Thomas Jefferson Papers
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To Thomas Jefferson from Henry Dearborn, 4 May 1803

From Henry Dearborn

[4 May 1803]


please to accept my perticular thanks for the perusal you have afforded me of your remarks on religion,—as they will probably at some future day be laid before the public, permit me Sir, to suggest a small deviation from the mode of expression you have used in one sentance.—insted of saying the Committing to writing his life and doctrines fell on the most unlettered and ignorant of men, would it not be as well to say,—fell on men of but little litterary information. as you will not mistake my motive for suggesting the alteration, you will the more readily pardon the liberty I have taken.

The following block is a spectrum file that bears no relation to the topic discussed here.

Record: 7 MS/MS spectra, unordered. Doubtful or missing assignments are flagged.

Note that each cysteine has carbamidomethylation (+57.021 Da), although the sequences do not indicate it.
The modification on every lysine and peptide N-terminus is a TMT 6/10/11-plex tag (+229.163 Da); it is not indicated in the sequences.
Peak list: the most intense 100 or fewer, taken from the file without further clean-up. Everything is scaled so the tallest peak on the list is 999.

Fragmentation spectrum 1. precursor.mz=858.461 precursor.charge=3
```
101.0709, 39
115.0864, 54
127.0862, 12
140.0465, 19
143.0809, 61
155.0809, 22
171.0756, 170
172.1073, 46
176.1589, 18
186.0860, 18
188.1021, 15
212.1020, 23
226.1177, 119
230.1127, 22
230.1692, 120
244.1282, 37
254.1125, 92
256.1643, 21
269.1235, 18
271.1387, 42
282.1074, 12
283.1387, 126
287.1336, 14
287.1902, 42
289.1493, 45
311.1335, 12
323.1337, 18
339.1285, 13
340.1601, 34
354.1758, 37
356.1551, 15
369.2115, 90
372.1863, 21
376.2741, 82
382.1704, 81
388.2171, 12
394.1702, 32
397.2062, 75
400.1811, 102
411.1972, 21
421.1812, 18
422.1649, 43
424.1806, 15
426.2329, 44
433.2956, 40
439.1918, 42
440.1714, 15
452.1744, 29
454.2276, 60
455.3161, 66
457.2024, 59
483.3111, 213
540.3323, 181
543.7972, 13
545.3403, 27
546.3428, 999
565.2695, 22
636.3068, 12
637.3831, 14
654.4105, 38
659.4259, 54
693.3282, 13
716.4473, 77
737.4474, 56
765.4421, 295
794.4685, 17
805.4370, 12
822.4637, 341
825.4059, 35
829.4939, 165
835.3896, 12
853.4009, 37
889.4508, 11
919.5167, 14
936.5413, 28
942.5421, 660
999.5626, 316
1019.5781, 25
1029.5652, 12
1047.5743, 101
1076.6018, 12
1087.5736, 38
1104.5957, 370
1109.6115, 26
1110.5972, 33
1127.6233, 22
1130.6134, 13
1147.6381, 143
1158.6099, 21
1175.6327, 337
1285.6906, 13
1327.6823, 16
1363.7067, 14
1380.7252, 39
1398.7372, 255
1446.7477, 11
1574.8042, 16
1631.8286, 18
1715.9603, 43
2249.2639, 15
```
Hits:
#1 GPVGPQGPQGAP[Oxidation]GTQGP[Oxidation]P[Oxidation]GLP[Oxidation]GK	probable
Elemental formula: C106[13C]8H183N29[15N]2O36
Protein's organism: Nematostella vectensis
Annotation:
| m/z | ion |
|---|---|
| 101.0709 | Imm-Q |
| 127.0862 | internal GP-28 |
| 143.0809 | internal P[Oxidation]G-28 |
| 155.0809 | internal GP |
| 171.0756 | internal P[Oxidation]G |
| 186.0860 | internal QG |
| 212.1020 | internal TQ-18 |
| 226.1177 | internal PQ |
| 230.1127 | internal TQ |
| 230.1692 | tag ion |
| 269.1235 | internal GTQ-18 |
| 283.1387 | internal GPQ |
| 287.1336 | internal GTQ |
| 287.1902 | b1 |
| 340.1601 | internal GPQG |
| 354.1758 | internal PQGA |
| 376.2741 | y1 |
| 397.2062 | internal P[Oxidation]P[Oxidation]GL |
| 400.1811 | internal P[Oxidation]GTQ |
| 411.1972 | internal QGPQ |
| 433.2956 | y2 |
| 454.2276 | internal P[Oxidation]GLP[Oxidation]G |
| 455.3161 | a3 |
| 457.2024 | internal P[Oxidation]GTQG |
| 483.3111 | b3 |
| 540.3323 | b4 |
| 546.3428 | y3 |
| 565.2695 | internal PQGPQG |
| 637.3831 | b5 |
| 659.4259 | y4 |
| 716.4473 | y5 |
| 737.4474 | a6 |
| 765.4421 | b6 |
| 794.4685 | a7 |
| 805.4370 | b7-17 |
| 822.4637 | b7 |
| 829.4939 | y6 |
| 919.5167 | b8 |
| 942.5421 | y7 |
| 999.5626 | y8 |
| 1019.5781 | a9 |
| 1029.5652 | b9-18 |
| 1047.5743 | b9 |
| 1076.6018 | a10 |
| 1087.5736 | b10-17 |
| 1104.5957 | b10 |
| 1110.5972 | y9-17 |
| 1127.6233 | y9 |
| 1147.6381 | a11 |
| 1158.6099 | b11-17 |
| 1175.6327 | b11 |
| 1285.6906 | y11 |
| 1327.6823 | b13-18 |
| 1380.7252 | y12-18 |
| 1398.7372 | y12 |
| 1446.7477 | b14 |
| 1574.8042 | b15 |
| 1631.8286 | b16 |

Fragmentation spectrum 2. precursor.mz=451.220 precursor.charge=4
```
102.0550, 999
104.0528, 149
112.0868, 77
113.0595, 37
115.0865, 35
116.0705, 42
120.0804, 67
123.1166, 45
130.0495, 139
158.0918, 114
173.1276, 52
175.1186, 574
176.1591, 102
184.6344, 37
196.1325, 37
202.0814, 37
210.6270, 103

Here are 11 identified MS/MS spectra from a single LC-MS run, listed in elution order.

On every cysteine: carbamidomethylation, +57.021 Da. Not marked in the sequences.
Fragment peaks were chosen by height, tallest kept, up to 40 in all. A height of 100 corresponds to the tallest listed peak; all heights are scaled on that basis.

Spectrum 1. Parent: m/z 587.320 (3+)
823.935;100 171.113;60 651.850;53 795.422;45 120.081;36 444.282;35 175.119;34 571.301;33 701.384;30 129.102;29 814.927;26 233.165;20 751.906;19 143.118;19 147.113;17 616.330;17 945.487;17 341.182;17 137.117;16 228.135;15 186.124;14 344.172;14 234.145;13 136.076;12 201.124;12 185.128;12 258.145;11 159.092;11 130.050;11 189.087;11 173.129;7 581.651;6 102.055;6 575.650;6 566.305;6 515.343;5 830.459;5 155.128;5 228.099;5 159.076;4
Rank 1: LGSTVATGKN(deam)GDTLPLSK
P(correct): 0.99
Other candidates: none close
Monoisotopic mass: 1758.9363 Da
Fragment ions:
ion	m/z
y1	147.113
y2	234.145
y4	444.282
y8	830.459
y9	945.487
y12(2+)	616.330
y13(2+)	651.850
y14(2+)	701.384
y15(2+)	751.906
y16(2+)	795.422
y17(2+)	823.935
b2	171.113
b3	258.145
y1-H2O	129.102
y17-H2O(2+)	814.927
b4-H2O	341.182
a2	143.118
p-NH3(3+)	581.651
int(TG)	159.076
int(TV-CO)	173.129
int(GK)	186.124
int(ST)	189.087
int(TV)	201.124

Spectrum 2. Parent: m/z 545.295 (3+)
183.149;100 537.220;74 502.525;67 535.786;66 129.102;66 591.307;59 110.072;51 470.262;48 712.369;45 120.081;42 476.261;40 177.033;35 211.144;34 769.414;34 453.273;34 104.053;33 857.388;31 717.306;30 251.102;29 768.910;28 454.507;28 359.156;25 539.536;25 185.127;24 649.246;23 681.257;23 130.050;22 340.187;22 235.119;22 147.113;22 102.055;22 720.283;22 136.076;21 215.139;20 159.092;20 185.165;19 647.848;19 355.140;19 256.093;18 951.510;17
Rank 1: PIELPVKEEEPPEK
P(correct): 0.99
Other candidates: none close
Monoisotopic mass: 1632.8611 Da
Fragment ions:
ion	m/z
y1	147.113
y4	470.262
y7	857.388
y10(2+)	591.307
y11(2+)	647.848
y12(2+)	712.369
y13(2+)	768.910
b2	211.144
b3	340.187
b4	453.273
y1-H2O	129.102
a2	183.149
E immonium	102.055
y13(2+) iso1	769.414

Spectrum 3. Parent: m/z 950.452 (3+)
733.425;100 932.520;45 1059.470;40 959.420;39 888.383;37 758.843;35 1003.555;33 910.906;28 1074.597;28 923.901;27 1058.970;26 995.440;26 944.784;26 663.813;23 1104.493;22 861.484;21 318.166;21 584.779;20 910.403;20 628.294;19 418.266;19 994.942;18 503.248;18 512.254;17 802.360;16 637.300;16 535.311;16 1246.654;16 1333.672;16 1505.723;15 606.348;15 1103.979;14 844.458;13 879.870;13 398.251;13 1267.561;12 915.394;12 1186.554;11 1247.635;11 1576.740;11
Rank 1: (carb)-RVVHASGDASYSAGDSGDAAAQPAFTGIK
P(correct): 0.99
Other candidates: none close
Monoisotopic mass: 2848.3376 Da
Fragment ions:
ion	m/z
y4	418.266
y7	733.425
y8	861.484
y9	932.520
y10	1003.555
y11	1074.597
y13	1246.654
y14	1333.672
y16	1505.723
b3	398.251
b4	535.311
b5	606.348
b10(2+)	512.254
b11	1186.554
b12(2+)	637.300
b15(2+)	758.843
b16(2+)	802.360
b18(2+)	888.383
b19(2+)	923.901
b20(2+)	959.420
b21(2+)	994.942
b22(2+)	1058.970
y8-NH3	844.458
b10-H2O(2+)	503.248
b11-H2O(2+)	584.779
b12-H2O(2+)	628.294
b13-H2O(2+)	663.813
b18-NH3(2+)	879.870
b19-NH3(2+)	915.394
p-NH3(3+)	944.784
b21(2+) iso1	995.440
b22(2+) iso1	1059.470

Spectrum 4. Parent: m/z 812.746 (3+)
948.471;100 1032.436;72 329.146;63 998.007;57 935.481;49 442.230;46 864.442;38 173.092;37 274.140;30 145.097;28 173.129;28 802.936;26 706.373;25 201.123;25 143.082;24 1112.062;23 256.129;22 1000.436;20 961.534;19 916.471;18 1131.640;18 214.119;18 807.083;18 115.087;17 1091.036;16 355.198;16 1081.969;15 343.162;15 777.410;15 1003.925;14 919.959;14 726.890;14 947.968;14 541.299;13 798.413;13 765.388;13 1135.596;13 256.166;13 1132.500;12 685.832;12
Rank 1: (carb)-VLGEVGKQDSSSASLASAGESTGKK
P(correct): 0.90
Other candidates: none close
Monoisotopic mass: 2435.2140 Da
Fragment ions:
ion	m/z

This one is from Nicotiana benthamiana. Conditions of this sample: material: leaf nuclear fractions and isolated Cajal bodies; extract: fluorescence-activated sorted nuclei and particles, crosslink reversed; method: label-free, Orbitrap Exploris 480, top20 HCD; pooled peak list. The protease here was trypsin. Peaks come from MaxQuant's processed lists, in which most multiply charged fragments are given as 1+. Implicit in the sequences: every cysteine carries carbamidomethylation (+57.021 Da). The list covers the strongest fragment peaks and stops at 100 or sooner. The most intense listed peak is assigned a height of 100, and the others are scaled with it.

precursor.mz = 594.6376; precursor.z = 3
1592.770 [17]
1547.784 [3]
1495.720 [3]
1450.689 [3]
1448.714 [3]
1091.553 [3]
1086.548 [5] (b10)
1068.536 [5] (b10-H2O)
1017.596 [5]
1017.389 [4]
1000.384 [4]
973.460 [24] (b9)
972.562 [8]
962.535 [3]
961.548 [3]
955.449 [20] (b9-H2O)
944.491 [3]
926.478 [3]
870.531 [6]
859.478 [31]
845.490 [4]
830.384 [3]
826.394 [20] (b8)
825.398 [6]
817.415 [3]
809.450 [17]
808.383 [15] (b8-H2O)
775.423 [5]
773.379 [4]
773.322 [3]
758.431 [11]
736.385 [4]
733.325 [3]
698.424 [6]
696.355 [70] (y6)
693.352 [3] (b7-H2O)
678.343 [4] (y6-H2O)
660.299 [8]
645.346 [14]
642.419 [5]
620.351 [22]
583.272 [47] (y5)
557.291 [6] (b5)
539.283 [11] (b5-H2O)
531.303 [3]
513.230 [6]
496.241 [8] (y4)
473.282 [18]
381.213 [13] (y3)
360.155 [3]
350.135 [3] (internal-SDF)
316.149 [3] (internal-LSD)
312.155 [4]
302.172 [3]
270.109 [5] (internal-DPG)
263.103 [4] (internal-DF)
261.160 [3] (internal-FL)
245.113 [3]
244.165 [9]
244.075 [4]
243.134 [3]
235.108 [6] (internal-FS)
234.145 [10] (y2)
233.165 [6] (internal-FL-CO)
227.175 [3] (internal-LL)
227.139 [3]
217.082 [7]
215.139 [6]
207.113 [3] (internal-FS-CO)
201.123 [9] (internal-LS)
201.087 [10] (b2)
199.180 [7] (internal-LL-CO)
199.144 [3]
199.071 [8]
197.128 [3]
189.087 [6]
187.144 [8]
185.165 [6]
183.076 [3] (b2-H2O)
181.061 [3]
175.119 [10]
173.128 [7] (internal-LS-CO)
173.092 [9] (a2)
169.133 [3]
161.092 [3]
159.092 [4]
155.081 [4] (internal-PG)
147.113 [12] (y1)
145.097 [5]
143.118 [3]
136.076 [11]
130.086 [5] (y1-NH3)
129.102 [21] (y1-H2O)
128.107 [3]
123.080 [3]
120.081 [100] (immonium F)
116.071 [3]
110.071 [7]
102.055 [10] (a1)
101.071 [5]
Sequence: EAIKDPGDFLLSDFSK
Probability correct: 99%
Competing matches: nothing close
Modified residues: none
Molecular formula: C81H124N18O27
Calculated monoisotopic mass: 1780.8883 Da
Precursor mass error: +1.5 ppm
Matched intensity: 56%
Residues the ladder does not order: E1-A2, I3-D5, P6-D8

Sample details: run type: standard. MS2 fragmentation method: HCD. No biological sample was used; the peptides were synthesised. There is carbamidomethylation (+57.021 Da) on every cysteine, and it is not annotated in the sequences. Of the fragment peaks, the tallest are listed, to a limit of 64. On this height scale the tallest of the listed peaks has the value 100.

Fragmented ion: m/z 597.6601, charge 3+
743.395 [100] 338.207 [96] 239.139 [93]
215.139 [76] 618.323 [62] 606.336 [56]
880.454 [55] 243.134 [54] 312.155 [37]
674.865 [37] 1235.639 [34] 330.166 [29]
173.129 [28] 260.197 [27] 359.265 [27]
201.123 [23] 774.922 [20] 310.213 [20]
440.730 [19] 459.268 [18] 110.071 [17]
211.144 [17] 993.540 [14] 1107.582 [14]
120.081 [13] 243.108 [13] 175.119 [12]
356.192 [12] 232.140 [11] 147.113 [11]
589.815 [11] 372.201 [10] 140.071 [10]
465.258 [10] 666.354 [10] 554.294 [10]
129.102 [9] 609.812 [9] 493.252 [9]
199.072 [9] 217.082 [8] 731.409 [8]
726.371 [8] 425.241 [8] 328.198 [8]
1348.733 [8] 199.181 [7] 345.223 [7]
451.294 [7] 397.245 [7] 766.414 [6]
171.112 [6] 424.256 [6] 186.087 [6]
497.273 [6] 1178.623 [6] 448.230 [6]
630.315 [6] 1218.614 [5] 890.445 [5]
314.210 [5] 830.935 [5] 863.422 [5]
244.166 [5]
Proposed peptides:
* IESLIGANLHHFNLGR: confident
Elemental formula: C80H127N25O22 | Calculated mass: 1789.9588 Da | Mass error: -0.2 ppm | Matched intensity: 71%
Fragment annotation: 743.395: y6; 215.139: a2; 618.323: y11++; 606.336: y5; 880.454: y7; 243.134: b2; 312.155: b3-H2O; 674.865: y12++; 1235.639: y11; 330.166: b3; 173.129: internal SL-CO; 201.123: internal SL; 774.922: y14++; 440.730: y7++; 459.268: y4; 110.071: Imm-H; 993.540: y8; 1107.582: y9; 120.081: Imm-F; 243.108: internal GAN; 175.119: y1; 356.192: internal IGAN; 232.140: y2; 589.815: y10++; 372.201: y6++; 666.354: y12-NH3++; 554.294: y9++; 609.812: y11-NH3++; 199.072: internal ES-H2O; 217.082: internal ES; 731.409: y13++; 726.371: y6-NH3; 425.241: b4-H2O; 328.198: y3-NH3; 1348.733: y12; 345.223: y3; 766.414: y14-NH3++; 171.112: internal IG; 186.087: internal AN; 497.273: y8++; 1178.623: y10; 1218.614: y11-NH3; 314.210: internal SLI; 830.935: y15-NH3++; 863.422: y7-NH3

with the most respectfull consederation I am Sir Your Huml. Servt.

H. Dearborn

RC (DLC); undated; endorsed by TJ as a letter of 4 May received the same day and so recorded in SJL. Enclosure: TJ to Benjamin Rush, 21 Apr., and enclosure.

In one of the transcripts he made of his remarks on religion, TJ altered the phrase that worried Dearborn to read “fell on unlettered and ignorant men” (see enclosure to TJ to Benjamin Rush, 21 Apr.).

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